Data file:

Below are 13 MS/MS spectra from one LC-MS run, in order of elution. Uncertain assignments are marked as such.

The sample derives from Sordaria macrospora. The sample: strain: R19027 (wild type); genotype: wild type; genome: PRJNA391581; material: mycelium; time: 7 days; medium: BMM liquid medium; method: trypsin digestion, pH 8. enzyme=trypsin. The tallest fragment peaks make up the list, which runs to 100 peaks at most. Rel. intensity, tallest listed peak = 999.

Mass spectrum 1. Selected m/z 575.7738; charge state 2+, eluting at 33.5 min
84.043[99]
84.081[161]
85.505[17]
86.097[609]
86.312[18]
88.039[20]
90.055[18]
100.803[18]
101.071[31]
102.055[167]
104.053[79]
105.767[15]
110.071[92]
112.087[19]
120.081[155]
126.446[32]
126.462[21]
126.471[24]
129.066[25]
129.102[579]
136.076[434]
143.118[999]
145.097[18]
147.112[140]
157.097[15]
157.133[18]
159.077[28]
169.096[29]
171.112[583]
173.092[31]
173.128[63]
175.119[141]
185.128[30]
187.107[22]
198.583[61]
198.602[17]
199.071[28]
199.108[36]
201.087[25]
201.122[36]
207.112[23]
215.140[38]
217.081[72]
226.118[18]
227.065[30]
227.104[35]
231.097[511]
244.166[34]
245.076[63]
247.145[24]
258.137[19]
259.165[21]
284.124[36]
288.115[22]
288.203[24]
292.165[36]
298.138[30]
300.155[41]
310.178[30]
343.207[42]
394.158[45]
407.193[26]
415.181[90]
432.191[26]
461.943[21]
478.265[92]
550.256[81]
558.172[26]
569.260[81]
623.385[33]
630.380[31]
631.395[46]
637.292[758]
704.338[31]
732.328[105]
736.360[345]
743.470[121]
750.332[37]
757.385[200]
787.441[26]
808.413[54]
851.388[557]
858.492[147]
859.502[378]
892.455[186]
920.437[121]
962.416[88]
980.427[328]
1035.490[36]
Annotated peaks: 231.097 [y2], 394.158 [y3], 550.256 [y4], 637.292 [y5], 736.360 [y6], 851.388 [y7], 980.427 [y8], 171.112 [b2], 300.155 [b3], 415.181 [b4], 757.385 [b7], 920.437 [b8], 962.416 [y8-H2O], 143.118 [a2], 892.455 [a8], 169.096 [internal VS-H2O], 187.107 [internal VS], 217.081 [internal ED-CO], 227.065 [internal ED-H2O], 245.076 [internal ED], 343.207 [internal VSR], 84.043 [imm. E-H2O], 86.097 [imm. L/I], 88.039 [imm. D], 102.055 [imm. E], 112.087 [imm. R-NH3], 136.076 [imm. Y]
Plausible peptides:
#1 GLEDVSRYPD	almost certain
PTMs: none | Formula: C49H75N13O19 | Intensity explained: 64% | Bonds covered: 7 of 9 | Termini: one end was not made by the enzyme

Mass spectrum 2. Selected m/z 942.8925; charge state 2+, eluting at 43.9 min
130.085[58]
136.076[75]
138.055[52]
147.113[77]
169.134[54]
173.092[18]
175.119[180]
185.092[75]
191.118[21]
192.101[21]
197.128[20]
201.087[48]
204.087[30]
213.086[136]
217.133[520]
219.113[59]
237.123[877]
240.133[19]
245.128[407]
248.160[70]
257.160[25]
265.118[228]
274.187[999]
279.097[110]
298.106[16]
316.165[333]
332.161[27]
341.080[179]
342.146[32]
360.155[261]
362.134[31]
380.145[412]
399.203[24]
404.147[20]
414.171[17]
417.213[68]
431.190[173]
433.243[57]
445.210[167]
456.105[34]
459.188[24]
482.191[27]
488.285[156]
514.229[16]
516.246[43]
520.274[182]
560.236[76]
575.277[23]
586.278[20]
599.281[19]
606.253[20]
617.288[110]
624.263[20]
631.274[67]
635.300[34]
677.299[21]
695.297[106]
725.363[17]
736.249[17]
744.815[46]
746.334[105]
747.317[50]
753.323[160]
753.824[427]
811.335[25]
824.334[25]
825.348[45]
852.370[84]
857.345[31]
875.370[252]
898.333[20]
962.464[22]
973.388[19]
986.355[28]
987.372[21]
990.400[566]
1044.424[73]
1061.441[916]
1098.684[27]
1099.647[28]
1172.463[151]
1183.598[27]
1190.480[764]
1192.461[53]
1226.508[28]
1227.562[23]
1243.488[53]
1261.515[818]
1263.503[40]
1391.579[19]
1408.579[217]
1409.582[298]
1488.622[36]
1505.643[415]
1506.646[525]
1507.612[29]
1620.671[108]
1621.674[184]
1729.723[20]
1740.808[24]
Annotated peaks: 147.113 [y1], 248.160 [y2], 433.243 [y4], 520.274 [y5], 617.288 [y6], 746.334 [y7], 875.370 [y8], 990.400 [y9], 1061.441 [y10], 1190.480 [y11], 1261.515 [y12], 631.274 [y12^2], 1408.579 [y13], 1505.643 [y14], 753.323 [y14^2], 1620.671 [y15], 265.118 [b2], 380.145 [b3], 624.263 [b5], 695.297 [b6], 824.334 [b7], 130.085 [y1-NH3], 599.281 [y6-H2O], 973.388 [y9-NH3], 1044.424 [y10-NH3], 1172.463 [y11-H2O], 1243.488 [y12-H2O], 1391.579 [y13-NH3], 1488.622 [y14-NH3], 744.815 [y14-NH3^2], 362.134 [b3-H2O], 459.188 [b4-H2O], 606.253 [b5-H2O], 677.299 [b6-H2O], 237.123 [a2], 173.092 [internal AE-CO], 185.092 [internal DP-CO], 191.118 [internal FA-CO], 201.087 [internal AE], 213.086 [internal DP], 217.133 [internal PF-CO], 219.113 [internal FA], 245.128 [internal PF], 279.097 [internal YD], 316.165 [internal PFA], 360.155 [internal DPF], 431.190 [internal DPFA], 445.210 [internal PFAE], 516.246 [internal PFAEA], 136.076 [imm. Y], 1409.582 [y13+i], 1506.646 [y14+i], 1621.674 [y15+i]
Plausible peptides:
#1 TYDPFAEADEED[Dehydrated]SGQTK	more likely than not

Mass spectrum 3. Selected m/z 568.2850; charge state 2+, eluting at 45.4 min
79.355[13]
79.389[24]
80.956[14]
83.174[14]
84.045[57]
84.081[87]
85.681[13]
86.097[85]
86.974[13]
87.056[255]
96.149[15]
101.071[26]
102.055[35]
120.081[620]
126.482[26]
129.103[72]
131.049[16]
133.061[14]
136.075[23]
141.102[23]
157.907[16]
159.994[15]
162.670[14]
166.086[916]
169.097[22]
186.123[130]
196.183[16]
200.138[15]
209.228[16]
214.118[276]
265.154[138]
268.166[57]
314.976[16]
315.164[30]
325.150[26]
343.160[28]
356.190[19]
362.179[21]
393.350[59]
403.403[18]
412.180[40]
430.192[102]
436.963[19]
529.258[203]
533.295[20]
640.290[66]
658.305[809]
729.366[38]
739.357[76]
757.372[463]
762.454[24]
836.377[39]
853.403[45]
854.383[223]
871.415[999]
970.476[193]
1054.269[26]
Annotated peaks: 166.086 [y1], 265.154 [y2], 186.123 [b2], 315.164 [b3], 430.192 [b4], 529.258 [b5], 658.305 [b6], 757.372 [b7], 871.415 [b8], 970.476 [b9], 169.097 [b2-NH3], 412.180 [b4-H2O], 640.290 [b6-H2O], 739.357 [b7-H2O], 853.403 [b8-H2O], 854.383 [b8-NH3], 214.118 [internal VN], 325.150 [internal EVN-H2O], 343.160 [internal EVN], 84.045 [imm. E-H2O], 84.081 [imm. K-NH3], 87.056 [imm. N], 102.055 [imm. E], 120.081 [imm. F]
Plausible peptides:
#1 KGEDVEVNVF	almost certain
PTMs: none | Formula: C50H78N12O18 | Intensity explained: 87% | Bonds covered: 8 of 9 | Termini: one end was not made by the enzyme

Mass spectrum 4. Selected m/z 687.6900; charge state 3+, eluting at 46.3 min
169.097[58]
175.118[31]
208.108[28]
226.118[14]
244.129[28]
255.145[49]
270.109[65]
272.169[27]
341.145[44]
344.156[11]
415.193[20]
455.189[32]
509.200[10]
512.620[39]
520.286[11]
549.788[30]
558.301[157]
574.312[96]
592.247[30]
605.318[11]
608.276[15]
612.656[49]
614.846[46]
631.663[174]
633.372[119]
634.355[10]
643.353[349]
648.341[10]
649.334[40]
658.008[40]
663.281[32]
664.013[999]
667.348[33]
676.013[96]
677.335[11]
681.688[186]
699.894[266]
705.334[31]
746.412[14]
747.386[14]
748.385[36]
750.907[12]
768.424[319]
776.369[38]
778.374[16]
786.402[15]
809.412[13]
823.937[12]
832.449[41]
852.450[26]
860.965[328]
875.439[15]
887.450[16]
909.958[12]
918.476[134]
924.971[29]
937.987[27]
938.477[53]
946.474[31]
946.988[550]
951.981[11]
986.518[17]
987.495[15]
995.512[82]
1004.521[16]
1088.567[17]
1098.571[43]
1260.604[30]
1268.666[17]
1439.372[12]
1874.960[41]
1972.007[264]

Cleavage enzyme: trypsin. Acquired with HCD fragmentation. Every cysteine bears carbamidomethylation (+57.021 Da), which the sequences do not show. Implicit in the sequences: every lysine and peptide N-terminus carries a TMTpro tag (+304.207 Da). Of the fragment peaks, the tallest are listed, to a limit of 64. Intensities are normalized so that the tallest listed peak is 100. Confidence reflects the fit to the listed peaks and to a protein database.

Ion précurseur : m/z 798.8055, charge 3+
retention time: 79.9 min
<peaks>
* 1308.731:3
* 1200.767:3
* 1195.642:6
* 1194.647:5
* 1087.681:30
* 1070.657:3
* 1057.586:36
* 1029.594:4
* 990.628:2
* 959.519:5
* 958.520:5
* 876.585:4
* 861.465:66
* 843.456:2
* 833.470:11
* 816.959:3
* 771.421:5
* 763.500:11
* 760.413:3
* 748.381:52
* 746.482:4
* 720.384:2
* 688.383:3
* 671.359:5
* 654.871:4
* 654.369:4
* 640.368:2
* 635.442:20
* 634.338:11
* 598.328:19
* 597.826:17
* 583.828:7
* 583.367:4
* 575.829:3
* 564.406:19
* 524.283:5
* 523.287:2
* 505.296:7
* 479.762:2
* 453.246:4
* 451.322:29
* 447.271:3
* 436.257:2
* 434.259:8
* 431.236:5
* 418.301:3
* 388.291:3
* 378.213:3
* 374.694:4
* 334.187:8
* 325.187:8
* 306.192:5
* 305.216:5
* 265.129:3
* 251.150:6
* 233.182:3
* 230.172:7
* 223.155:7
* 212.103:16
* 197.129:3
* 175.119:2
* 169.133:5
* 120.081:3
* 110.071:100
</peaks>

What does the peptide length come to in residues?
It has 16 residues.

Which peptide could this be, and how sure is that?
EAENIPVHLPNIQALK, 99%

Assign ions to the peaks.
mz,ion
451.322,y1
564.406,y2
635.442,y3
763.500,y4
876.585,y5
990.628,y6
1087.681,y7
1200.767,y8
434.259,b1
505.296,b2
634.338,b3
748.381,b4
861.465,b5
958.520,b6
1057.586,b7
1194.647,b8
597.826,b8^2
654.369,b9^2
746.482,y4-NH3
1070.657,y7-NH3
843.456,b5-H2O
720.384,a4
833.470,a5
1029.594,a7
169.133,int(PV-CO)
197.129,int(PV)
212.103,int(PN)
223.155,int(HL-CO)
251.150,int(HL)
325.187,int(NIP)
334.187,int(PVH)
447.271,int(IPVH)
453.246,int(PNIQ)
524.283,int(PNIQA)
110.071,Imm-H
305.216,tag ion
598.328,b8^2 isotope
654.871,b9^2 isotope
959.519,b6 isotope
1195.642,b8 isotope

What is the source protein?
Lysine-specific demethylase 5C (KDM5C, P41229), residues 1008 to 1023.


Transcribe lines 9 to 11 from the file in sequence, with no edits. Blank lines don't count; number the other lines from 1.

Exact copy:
88.039[20]
90.055[18]
100.803[18]